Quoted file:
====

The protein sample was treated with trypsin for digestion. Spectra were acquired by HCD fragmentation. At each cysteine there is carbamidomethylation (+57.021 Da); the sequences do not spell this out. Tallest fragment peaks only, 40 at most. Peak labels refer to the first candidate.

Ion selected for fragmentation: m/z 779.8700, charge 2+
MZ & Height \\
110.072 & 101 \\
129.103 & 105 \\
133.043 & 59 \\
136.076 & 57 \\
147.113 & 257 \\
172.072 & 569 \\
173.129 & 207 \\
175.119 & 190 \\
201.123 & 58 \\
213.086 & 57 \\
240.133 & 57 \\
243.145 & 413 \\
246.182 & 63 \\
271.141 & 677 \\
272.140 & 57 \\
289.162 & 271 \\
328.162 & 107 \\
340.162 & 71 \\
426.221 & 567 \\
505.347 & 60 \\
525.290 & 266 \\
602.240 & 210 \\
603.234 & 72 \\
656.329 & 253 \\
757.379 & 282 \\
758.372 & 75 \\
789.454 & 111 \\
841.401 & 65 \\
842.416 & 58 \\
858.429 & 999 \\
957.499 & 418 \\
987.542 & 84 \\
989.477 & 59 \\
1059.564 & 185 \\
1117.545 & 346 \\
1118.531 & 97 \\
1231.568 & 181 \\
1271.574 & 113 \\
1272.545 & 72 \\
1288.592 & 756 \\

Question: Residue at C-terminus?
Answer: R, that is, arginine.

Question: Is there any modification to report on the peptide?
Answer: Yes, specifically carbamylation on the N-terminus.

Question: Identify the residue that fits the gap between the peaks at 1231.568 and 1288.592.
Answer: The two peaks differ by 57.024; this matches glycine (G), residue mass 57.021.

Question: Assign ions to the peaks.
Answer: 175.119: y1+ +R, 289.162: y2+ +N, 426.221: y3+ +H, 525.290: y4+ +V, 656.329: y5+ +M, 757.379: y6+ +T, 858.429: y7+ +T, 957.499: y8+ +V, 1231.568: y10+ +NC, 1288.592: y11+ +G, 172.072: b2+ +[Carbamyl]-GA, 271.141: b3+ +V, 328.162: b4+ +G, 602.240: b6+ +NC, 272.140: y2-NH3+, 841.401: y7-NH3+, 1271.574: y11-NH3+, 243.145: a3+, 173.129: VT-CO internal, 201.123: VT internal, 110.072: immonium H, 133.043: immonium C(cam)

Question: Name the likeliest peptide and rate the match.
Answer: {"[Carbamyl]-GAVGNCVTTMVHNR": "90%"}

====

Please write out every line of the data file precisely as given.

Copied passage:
The protein sample was treated with trypsin for digestion. Spectra were acquired by HCD fragmentation. At each cysteine there is carbamidomethylation (+57.021 Da); the sequences do not spell this out. Tallest fragment peaks only, 40 at most. Peak labels refer to the first candidate.

Ion selected for fragmentation: m/z 779.8700, charge 2+
MZ & Height \\
110.072 & 101 \\
129.103 & 105 \\
133.043 & 59 \\
136.076 & 57 \\
147.113 & 257 \\
172.072 & 569 \\
173.129 & 207 \\
175.119 & 190 \\
201.123 & 58 \\
213.086 & 57 \\
240.133 & 57 \\
243.145 & 413 \\
246.182 & 63 \\
271.141 & 677 \\
272.140 & 57 \\
289.162 & 271 \\
328.162 & 107 \\
340.162 & 71 \\
426.221 & 567 \\
505.347 & 60 \\
525.290 & 266 \\
602.240 & 210 \\
603.234 & 72 \\
656.329 & 253 \\
757.379 & 282 \\
758.372 & 75 \\
789.454 & 111 \\
841.401 & 65 \\
842.416 & 58 \\
858.429 & 999 \\
957.499 & 418 \\
987.542 & 84 \\
989.477 & 59 \\
1059.564 & 185 \\
1117.545 & 346 \\
1118.531 & 97 \\
1231.568 & 181 \\
1271.574 & 113 \\
1272.545 & 72 \\
1288.592 & 756 \\

Question: Residue at C-terminus?
Answer: R, that is, arginine.

Question: Is there any modification to report on the peptide?
Answer: Yes, specifically carbamylation on the N-terminus.

Question: Identify the residue that fits the gap between the peaks at 1231.568 and 1288.592.
Answer: The two peaks differ by 57.024; this matches glycine (G), residue mass 57.021.

Question: Assign ions to the peaks.
Answer: 175.119: y1+ +R, 289.162: y2+ +N, 426.221: y3+ +H, 525.290: y4+ +V, 656.329: y5+ +M, 757.379: y6+ +T, 858.429: y7+ +T, 957.499: y8+ +V, 1231.568: y10+ +NC, 1288.592: y11+ +G, 172.072: b2+ +[Carbamyl]-GA, 271.141: b3+ +V, 328.162: b4+ +G, 602.240: b6+ +NC, 272.140: y2-NH3+, 841.401: y7-NH3+, 1271.574: y11-NH3+, 243.145: a3+, 173.129: VT-CO internal, 201.123: VT internal, 110.072: immonium H, 133.043: immonium C(cam)

Question: Name the likeliest peptide and rate the match.
Answer: {"[Carbamyl]-GAVGNCVTTMVHNR": "90%"}